SHERIDAN — Regulation changes for school buses in Wyoming might result in financial implications for districts throughout the state.

The Wyoming Department of Education is currently seeking public comment on Chapters 20 and 2 rules concerning student transportation, according to a July 3 release from the WDE.

“During the 2019 legislative session, HEA125 repealed the moratorium on the purchase of student transportation vehicles,” the release reads. “The proposed revision of Chapter 20 rules incorporates legislative mandates that include: defining procedures for and conditions under which school districts may procure student transportation vehicles; establishing a mileage and age replacement schedule for student transportation vehicles; and establishing a competitive bid process for student transportation vehicle procurement.”

Sheridan County School District 2’s Transportation Director Shawn Stevens told trustees at the SCSD2 Board of Trustees meeting July 17 he would be submitting comments to the WDE on this subject.

“The state is rewriting a lot of the chapter rules that define transportation requirements,” Stevens said. “One of those is a limitation on the age and mileage of replacing school buses, so if you have any public comments about those, now would be a good time to share those with WDE.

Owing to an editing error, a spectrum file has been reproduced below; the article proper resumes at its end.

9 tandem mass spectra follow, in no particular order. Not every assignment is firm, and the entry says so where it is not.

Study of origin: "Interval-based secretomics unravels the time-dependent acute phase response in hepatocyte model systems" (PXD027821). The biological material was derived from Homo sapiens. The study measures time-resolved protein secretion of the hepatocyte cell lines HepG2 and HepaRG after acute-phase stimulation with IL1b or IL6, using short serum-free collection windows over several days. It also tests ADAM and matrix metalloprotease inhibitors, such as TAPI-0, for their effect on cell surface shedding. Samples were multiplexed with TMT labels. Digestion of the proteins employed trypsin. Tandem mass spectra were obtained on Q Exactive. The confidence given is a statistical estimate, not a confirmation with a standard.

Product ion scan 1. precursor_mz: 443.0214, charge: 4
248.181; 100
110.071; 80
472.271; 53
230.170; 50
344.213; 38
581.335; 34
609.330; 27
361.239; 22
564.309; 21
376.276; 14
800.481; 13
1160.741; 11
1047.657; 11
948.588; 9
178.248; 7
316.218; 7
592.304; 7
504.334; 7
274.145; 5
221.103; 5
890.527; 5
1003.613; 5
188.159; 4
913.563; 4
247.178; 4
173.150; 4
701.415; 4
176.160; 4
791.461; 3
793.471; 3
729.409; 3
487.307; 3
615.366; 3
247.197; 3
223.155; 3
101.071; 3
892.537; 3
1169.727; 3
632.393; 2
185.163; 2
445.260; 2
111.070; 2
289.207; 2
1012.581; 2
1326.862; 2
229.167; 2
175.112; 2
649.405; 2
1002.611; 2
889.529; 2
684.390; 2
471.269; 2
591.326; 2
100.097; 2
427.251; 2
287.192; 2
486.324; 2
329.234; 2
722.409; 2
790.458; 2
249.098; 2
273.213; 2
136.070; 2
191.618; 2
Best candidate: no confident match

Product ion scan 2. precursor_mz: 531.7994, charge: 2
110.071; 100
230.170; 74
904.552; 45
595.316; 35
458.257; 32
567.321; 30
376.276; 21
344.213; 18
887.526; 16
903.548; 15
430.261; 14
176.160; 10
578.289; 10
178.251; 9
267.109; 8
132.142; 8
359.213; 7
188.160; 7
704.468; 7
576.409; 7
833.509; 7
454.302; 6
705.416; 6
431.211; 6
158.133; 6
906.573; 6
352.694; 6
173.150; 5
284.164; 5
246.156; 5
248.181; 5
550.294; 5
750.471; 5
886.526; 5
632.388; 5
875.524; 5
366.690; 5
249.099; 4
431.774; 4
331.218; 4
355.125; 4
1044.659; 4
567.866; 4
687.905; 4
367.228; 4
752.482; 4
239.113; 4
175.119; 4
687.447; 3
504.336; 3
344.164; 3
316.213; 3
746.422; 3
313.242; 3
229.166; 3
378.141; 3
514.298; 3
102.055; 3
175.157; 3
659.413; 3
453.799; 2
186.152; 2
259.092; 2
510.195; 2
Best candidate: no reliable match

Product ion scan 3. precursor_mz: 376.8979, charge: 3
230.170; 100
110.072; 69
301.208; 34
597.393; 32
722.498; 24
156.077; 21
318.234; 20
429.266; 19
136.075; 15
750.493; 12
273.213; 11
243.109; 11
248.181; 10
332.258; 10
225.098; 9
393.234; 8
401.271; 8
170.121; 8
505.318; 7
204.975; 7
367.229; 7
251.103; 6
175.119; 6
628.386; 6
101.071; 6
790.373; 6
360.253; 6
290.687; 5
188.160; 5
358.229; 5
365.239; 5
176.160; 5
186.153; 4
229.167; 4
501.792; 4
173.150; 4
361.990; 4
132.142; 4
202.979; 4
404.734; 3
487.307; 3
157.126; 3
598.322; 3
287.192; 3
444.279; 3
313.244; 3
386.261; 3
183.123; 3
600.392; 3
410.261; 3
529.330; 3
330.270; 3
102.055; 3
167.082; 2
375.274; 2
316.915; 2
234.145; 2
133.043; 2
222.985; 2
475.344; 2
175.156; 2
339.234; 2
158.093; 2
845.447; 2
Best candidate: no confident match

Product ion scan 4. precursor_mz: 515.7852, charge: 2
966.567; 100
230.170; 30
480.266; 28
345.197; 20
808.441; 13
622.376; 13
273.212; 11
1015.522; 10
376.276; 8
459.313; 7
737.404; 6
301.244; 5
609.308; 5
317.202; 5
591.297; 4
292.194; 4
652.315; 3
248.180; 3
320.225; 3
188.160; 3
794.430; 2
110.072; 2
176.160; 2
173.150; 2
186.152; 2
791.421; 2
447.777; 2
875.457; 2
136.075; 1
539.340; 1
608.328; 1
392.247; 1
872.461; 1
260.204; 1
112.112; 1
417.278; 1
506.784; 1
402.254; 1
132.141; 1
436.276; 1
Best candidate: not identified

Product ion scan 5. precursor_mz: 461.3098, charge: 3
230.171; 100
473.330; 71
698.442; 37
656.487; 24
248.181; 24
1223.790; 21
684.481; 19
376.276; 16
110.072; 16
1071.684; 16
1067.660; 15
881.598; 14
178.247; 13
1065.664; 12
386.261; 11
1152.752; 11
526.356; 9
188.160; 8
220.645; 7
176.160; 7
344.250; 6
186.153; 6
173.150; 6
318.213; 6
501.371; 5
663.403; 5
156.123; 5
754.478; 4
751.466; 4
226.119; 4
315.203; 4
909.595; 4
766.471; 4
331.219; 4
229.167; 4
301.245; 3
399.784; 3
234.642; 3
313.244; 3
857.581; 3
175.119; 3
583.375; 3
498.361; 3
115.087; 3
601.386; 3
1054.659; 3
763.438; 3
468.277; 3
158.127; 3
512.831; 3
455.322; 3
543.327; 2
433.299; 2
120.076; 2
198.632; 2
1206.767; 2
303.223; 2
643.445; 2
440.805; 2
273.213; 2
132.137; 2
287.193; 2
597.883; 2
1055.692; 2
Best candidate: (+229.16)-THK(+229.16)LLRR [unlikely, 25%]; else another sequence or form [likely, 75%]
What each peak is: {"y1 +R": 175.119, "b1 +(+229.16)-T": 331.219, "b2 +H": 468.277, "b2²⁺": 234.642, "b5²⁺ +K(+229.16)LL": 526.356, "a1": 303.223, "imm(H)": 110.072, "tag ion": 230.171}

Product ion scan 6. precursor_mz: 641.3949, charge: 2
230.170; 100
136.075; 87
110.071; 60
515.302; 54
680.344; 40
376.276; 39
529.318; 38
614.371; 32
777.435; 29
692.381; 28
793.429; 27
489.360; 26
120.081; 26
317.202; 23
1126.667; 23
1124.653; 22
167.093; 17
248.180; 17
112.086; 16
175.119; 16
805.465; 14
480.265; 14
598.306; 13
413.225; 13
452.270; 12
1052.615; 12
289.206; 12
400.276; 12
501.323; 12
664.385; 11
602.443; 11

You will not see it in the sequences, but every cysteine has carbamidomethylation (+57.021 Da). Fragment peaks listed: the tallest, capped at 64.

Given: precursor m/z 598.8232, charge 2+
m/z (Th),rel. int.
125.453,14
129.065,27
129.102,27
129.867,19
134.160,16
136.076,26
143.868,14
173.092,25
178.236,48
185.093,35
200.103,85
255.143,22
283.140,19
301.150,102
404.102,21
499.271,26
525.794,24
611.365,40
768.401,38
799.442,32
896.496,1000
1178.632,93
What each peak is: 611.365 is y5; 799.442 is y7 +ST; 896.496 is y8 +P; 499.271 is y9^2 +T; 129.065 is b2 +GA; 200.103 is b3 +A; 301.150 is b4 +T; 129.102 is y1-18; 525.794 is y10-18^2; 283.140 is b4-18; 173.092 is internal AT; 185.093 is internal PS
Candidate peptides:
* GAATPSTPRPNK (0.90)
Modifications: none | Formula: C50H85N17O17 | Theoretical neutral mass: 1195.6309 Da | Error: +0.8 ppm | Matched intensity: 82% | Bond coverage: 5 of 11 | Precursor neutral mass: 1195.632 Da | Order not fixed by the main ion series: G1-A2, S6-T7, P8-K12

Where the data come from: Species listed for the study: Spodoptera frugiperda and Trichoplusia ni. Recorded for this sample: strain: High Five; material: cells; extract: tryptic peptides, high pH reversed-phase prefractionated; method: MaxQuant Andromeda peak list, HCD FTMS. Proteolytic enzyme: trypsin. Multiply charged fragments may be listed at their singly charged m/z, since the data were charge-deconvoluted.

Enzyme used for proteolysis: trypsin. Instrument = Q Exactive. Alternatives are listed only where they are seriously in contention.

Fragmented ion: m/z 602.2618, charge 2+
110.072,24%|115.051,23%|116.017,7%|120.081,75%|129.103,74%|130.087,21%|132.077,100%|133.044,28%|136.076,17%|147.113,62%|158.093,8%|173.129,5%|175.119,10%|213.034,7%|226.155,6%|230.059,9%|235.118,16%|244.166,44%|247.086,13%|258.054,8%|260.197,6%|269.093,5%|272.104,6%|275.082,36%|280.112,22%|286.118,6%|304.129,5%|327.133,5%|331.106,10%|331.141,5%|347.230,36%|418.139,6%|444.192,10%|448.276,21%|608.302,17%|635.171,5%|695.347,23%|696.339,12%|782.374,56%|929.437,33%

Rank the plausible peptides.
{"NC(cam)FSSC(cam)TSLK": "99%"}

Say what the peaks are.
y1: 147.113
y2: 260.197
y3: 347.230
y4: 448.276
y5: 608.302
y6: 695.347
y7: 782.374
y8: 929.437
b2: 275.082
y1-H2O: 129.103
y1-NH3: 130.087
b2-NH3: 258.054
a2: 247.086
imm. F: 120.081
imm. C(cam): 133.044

“The main concern for me is replacing school buses at 17 years or 240,000 miles,” Stevens continued. “So I think we could put a few comments on there.”

Stevens explained to board trustees that a regulation for replacements does not currently exist. Last year, transportation directors were required to retire buses only if there were an accident or other issues that would require it to be off the roads for the safety of the students.

In the statement of reasons for the potential change, WDE mentioned that since the last updates to Chapter 2 and 20 rules in 2012, “changes in manufacturing processes and mechanical and technological advances have significantly affected the design, production and performance of school buses and other student transportation vehicles.”

The new rules reflect industry improvements that maintain or enhance safety, security and efficiency of student transportation. The rules were developed and vetted by a stakeholder committee comprised of district transportation personnel and bus manufacturer representatives.

Trustee Wayne Schatz asked if travel conditions, like dirt roads, affected the wear and tear differently on buses. Stevens wasn’t aware of studies completed to compare the wear and tear on a dirt road vs. highways and paved streets.

“We have some buses that travel some pretty long distances on rural roads and they’re having small cracks in some of the plastic and some of the bolts rattle loose,” Stevens said. “That’s what we spend a lot of our summer doing, going through buses making sure things are re-tightened up and all the dirt is cleaned from underneath them.”

Stevens said to help alleviate wear and tear to one particular vehicle, he rotates the buses through different routes. But, Stevens added, the most reliable buses will remain or rotate to routes that would cause more issues if it were to break down while in service.

The full list of changes to the chapters is available on the WDE website. Public comment for Chapter 2 and 20 changes is open until Aug. 17. Comments can be submitted online at http://bit.ly/bustransportation or mailed to Wyoming Department of Education, Attn: Justin Budd, 122 W. 25th St., Suite E200, Cheyenne, WY 82002.